These expectations help pupils, including those who are disadvantaged, and those with special educational needs and/or disabilities ...(SEND), to achieve well. Students in the sixth form achieve exceptionally well.

Pupils' and students' behaviour is exemplary.

They are eager to learn in class. They enjoy themselves at social times by reading and spending time with each other.

Pupils and students benefit from a rich spectrum of clubs or sixth-form societies that leaders provide for them.

They can join the LGBTQ+ group, the student council, and music and sports clubs. They can also take part in The Duke of Edinburgh's Award. Large numbers of pupils and students, including those who are disadvantaged or those with SEND, attend these extra-curricular activities.

What does the school do well and what does it need to do better?

Senior leaders and governors have made sure that all pupils, and students in the sixth form, study a broad and ambitious range of subjects. As a result, most pupils achieve well. Students in the sixth form learn exceptionally well.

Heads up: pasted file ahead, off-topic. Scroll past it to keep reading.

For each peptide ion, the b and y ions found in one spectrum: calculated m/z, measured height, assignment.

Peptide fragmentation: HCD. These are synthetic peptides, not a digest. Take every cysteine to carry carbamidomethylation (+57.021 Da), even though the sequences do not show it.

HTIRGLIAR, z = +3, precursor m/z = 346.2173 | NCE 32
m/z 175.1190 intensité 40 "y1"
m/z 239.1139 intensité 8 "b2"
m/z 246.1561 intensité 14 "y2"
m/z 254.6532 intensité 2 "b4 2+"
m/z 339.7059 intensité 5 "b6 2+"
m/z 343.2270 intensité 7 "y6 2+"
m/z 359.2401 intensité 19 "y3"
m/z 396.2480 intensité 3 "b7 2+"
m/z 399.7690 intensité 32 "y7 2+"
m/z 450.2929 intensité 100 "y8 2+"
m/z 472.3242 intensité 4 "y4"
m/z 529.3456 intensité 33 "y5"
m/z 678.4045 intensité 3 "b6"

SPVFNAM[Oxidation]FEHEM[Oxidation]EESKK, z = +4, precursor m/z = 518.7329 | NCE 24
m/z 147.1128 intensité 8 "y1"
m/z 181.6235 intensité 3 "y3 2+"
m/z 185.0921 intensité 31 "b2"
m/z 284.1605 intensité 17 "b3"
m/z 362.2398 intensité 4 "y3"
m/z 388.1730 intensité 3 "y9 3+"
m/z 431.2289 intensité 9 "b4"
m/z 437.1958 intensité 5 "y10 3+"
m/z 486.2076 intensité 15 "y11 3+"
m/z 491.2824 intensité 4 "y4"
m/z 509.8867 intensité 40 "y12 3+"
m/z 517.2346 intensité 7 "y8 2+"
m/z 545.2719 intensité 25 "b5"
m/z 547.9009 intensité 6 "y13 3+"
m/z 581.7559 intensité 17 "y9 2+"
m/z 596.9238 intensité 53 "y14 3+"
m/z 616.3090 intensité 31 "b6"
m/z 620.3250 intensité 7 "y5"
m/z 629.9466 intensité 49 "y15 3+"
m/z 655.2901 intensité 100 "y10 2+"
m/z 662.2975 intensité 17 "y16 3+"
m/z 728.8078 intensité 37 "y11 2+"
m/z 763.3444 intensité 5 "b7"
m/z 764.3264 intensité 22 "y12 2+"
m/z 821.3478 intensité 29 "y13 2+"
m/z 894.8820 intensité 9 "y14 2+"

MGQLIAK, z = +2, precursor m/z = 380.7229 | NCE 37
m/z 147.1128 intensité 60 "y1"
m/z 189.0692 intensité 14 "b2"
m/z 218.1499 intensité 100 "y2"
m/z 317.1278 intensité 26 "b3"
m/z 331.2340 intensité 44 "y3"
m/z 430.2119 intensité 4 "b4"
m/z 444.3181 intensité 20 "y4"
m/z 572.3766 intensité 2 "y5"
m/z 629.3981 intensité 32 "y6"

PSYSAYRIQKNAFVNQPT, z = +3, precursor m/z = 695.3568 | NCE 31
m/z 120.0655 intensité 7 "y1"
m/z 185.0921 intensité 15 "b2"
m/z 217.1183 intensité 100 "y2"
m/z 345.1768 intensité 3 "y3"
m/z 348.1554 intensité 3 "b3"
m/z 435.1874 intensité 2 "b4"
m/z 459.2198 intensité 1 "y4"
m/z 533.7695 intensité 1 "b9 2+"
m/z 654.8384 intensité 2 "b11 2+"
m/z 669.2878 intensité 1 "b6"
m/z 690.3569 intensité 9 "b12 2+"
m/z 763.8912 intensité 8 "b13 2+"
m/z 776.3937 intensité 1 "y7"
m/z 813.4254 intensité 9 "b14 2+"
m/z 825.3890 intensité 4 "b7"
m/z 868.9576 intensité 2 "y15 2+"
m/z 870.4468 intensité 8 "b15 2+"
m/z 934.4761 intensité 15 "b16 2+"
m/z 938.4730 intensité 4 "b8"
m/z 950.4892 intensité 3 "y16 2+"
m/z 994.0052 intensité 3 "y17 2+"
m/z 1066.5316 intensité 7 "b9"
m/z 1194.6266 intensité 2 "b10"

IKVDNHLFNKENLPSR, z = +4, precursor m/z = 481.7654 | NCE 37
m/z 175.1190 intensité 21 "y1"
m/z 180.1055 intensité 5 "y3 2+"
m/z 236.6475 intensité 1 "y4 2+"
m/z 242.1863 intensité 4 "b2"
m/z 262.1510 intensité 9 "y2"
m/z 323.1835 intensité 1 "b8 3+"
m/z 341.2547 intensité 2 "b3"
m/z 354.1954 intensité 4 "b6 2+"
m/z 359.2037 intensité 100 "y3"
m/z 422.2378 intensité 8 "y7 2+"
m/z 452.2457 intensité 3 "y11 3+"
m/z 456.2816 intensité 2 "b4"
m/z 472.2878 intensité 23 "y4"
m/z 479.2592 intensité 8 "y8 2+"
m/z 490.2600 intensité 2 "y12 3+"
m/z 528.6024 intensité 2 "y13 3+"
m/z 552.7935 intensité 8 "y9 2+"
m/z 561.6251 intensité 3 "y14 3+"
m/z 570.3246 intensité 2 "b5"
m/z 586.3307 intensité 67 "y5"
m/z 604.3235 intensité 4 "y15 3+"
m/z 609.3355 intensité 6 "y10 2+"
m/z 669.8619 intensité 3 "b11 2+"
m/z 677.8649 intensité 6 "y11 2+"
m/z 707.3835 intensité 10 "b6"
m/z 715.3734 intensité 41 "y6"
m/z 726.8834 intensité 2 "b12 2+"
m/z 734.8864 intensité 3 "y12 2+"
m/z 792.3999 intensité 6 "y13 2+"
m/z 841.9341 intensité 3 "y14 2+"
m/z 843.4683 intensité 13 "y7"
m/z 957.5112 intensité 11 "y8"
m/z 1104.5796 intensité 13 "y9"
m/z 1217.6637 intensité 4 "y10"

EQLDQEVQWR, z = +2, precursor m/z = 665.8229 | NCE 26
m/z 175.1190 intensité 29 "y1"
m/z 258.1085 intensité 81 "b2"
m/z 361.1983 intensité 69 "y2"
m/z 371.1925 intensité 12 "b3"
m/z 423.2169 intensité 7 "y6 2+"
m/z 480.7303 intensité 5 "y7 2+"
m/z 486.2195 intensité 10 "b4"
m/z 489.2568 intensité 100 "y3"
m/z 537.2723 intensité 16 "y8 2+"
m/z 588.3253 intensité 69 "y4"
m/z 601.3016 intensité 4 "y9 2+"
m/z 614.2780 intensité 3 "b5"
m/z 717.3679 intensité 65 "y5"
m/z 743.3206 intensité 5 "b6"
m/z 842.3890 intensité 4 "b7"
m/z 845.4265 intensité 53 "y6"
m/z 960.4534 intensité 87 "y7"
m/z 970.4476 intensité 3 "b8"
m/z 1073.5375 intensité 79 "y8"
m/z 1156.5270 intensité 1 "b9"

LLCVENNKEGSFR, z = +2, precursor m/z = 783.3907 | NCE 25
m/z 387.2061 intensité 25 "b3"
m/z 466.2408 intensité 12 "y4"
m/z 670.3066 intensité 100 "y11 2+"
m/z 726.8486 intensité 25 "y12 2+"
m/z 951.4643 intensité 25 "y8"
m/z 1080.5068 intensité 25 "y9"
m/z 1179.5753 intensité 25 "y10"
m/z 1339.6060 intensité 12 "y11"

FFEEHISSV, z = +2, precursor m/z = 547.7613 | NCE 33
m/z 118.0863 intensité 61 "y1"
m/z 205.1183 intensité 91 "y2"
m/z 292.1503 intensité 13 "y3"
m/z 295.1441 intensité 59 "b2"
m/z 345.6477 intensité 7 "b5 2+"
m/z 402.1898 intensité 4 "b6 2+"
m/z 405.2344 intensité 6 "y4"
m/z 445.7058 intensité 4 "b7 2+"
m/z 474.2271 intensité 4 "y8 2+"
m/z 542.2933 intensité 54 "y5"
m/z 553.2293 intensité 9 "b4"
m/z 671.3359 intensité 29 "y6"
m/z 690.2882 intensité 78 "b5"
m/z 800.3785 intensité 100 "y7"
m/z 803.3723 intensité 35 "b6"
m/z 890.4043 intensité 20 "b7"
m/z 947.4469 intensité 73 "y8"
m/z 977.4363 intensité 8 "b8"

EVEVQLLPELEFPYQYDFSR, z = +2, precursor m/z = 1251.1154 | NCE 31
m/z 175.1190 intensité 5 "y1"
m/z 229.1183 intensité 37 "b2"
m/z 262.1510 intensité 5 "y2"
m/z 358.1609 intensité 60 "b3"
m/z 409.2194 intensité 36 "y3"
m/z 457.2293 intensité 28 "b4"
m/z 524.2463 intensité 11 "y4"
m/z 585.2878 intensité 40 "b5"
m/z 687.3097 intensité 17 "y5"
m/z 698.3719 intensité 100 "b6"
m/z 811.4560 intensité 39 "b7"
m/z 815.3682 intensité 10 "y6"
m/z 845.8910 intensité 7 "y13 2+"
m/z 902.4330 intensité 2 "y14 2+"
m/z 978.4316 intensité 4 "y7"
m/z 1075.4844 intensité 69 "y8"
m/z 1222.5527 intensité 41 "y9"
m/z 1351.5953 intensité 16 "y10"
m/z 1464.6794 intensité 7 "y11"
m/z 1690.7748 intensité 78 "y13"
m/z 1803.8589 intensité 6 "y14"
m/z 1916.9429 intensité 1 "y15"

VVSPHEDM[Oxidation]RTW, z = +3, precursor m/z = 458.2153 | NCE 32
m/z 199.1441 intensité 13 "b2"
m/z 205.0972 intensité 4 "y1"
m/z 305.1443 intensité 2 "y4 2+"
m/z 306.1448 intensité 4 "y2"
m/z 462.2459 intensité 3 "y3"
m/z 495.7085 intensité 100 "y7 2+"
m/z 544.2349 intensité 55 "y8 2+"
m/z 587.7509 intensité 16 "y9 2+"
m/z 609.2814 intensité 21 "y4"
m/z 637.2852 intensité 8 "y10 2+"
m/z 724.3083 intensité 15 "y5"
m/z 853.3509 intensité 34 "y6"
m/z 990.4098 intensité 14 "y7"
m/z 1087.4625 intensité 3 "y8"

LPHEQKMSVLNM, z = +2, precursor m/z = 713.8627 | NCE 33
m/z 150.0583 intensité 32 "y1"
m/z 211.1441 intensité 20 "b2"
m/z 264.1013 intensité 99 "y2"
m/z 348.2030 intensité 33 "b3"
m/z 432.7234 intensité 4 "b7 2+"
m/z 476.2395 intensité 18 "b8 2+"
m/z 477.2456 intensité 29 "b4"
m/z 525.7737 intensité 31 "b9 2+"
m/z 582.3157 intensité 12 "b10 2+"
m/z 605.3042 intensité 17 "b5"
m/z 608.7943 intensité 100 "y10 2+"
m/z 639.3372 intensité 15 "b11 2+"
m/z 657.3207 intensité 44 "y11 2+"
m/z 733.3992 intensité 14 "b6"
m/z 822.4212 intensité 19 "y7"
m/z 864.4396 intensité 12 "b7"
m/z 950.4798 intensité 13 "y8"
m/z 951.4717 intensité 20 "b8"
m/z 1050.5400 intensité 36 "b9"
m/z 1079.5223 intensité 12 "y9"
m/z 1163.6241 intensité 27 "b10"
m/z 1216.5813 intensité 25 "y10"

Sixth-form students achieve the qualifications that they need to progress to highly appropriate and ambitious post-18 destinations.

Almost all key stage 4 pupils follow the English Baccalaureate suite of subjects. This prepares them well for the academic A-level courses that they can study in the school's sixth form, or at other settings.

Students in the sixth form are ready for further study when they complete their courses. Often, their preferred next step is a degree-level course at university, including Cambridge and Oxford.

Pupils' and students' behaviour is simply excellent.